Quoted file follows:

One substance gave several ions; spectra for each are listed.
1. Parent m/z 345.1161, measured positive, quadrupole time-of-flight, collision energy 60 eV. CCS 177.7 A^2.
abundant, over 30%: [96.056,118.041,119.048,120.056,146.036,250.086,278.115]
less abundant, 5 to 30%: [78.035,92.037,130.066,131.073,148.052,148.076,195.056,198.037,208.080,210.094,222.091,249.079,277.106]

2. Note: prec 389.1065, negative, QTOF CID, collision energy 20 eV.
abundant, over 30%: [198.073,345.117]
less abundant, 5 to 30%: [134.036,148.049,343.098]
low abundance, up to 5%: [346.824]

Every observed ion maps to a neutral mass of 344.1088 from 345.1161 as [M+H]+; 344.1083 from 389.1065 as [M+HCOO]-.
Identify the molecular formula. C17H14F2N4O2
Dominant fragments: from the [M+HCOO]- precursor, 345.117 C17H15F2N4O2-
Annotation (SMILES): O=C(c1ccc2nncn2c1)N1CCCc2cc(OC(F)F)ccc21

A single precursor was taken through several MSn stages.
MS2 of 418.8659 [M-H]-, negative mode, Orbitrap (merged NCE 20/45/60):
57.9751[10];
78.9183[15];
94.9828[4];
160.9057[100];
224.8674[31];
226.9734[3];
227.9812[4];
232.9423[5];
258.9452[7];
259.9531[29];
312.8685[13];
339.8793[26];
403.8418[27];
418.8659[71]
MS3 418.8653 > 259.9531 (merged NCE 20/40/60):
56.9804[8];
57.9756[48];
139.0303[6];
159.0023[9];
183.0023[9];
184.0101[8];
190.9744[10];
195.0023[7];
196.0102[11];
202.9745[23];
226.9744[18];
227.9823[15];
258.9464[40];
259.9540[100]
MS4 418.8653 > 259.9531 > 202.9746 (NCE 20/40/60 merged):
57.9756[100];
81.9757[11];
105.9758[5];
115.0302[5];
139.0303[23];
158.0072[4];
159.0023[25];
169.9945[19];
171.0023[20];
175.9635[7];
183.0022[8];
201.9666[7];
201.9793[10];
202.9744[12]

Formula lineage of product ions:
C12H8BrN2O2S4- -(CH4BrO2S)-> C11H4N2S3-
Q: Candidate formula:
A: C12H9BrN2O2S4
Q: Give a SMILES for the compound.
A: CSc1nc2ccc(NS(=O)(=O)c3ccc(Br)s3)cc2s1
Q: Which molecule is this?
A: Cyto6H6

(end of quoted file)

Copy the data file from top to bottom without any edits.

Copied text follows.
One substance gave several ions; spectra for each are listed.
1. Parent m/z 345.1161, measured positive, quadrupole time-of-flight, collision energy 60 eV. CCS 177.7 A^2.
abundant, over 30%: [96.056,118.041,119.048,120.056,146.036,250.086,278.115]
less abundant, 5 to 30%: [78.035,92.037,130.066,131.073,148.052,148.076,195.056,198.037,208.080,210.094,222.091,249.079,277.106]

2. Note: prec 389.1065, negative, QTOF CID, collision energy 20 eV.
abundant, over 30%: [198.073,345.117]
less abundant, 5 to 30%: [134.036,148.049,343.098]
low abundance, up to 5%: [346.824]

Every observed ion maps to a neutral mass of 344.1088 from 345.1161 as [M+H]+; 344.1083 from 389.1065 as [M+HCOO]-.
Identify the molecular formula. C17H14F2N4O2
Dominant fragments: from the [M+HCOO]- precursor, 345.117 C17H15F2N4O2-
Annotation (SMILES): O=C(c1ccc2nncn2c1)N1CCCc2cc(OC(F)F)ccc21

A single precursor was taken through several MSn stages.
MS2 of 418.8659 [M-H]-, negative mode, Orbitrap (merged NCE 20/45/60):
57.9751[10];
78.9183[15];
94.9828[4];
160.9057[100];
224.8674[31];
226.9734[3];
227.9812[4];
232.9423[5];
258.9452[7];
259.9531[29];
312.8685[13];
339.8793[26];
403.8418[27];
418.8659[71]
MS3 418.8653 > 259.9531 (merged NCE 20/40/60):
56.9804[8];
57.9756[48];
139.0303[6];
159.0023[9];
183.0023[9];
184.0101[8];
190.9744[10];
195.0023[7];
196.0102[11];
202.9745[23];
226.9744[18];
227.9823[15];
258.9464[40];
259.9540[100]
MS4 418.8653 > 259.9531 > 202.9746 (NCE 20/40/60 merged):
57.9756[100];
81.9757[11];
105.9758[5];
115.0302[5];
139.0303[23];
158.0072[4];
159.0023[25];
169.9945[19];
171.0023[20];
175.9635[7];
183.0022[8];
201.9666[7];
201.9793[10];
202.9744[12]

Formula lineage of product ions:
C12H8BrN2O2S4- -(CH4BrO2S)-> C11H4N2S3-
Q: Candidate formula:
A: C12H9BrN2O2S4
Q: Give a SMILES for the compound.
A: CSc1nc2ccc(NS(=O)(=O)c3ccc(Br)s3)cc2s1
Q: Which molecule is this?
A: Cyto6H6